Greenstone mere makes historic journey home to the northDate: 25 January 2012
A greenstone mere once owned by Hongi Hika will be welcomed home at the 2012 Ngāpuhi Festival more than 180 years after it was first gifted to the Marsden family.
Now held at Auckland Museum, the mere is one of four taonga (treasures) that will be displayed from the museum’s collection. The museum previously shared taonga with the festival when it was held in Auckland but this is the first time collections items have been taken to the festival in Kaikohe.
The mere was gifted to Reverend Samuel Marsden’s daughter Mary during his sixth voyage to New Zealand in 1830, and is reputed to have originally belonged to Hongi Hika, a chief and warrior of the Ngāpuhi people. The mere was acquired thanks to fundraising support from the Museum Circle. The Museum Circle Foundation is an independent charitable trust that supports the Museum’s programmes, acquisitions and development.
The mere is of particular importance as it links two key Maori and Pakeha figures in New Zealand’s early contact history.
“We’re honoured to return these objects to Ngāpuhi for the festival. As a museum we are committed to sharing the collective stories of our past and helping to bring these stories to life in the community. The museum is home to numerous sacred taonga and it’s really important to us to help connect these with people,” says Chanel Clarke, Auckland Museum Curator Maori.
Ngapuhi General Manager Allen Wihongi says the homecoming of the taonga is particularly timely given the presence of the art exhibition Toi Ngapuhi at the festival.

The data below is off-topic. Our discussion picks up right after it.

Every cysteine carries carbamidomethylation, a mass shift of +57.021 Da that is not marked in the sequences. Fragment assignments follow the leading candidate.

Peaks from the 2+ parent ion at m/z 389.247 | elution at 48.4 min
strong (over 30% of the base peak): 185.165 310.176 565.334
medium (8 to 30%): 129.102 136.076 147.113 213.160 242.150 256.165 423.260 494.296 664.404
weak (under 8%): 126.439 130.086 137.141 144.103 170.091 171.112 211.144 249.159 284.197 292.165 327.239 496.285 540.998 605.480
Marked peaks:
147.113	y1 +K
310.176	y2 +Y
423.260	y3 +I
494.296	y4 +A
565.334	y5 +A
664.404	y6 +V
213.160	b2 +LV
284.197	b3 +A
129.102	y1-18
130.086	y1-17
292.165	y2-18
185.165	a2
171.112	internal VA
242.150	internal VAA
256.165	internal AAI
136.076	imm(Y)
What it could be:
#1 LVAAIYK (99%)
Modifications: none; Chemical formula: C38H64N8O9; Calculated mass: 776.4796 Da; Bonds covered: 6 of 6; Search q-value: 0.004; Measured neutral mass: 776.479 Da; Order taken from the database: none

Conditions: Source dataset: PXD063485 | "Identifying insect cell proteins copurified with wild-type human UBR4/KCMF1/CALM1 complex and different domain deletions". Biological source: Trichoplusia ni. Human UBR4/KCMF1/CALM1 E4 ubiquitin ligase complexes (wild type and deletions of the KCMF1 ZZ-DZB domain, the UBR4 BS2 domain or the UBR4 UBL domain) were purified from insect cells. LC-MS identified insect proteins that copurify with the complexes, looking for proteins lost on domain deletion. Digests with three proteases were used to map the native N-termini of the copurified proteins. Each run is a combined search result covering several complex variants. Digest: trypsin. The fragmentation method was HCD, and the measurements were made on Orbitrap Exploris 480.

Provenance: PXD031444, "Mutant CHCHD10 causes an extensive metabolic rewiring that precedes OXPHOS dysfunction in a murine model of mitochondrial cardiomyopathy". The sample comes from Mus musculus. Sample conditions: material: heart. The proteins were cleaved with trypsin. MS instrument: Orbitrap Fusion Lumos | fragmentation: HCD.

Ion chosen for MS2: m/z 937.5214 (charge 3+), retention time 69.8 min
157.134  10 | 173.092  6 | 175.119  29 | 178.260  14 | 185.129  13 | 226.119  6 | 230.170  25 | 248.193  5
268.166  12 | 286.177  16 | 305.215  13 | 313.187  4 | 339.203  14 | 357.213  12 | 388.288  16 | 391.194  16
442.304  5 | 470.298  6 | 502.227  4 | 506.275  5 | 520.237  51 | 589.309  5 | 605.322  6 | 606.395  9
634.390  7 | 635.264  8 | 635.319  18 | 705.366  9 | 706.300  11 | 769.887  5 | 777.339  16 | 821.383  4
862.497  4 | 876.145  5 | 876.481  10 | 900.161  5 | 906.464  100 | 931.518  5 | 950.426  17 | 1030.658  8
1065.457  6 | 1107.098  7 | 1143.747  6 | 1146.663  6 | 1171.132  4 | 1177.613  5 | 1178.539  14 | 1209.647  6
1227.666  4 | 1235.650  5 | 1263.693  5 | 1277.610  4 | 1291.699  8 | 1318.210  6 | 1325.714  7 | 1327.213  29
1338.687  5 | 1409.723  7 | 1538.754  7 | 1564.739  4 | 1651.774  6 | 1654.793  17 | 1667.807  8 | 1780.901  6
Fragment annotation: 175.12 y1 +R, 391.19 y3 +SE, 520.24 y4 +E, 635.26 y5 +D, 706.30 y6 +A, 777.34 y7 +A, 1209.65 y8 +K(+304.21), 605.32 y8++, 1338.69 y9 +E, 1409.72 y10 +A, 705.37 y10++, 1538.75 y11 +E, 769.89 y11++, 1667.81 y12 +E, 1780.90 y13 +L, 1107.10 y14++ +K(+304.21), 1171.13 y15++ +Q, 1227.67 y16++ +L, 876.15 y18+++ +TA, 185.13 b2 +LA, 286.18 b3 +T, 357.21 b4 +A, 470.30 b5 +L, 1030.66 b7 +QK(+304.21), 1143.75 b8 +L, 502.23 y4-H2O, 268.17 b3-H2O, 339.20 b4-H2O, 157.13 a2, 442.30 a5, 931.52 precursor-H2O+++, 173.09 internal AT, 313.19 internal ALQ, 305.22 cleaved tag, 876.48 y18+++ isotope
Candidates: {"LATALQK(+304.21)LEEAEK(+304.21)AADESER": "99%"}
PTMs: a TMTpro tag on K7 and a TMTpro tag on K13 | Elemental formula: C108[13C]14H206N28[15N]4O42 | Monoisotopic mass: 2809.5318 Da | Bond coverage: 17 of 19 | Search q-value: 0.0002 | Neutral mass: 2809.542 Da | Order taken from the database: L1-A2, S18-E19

“These taonga are precious not because they’re historic objects but because of who they belonged to and the stories that surround them. Having these taonga with us is another way to keep those stories alive and not lose sight of them.”
“We’re all very excited about their arrival; it’s like a homecoming with these objects from Hongi Hika coming back to where he lived and to where the stories of these taonga began.”
Other taonga to be displayed at the festival include a wooden bust carved by Hongi Hika, a treasure box owned by Hongi Hika and a sterling silver cup.
The biannual Ngāpuhi festival celebrates the culture and pride of one of New Zealand’s largest iwi, and is presented by Te Runanga-A-Iwi-O-Ngapuhi. The event is expected to attract around 40,000 visitors over 28 and 29 January at Northland College.
The event will involve a weekend full of entertainment, art, competitions, seminars, shopping and plenty of kai. Organisers are expecting around 100 stalls.
Key activities and performances at the Ngapuhi Festival include: